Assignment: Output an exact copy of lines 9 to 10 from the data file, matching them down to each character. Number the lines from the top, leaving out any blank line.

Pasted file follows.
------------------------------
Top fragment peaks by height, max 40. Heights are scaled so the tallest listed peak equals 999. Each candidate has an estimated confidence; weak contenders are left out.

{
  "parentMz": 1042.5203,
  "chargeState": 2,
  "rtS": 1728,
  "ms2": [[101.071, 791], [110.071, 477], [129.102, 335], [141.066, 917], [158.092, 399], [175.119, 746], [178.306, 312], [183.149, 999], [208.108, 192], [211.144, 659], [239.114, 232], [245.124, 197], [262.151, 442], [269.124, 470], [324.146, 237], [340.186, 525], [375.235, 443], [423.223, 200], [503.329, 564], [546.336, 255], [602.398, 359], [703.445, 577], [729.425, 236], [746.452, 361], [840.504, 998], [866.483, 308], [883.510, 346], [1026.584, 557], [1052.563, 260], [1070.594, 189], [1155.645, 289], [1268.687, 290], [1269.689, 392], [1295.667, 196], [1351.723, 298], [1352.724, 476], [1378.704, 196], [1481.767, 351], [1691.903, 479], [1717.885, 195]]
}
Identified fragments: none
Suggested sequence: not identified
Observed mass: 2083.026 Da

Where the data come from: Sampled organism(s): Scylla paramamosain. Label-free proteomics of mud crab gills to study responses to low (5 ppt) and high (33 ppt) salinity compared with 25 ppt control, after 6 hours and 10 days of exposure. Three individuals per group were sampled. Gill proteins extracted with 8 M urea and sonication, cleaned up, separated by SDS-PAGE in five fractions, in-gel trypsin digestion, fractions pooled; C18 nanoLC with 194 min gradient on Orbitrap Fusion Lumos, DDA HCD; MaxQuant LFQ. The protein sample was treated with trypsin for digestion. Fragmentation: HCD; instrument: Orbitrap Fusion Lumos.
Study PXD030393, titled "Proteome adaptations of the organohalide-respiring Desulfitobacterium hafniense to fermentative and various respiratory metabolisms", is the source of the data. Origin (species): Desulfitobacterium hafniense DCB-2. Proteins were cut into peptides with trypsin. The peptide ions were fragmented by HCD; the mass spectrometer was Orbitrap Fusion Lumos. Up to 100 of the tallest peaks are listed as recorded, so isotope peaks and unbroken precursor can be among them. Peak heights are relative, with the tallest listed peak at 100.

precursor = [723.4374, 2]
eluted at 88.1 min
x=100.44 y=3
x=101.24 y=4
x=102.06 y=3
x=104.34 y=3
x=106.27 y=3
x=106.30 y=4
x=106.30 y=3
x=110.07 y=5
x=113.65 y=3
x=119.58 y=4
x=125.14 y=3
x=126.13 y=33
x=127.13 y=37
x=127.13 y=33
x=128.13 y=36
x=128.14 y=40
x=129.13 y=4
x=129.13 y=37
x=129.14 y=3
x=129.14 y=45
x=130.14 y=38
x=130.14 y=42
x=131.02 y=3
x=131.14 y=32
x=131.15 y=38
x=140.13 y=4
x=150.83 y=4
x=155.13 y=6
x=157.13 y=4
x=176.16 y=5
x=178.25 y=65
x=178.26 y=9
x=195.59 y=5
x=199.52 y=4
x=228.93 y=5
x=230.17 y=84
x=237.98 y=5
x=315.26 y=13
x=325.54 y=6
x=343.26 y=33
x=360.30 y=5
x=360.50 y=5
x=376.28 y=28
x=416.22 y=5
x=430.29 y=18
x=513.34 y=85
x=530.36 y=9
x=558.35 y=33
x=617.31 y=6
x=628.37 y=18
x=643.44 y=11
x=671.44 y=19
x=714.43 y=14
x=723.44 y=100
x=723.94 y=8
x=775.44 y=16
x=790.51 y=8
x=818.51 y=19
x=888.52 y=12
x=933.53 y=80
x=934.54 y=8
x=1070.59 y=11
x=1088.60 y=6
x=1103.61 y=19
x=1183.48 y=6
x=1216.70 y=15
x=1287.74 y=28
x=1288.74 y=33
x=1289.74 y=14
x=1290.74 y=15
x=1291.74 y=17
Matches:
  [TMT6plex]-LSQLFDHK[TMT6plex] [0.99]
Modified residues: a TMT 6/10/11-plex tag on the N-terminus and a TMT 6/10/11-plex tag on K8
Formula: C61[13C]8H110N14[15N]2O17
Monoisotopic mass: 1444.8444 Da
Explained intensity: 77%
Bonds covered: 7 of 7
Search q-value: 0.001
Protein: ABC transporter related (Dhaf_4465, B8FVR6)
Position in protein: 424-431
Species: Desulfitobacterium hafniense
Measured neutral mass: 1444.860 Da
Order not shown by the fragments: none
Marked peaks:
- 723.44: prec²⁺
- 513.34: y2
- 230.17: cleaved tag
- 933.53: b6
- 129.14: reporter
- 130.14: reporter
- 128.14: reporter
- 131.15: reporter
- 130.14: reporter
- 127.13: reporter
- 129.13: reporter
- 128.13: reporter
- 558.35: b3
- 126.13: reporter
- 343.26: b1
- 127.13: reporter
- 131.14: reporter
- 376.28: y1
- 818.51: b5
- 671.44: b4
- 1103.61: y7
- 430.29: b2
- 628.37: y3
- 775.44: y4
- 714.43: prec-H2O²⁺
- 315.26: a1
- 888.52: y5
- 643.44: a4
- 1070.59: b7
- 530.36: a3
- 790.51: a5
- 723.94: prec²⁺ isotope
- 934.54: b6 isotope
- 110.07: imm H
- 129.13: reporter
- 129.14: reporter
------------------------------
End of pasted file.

Suggested sequence: not identified
Observed mass: 2083.026 Da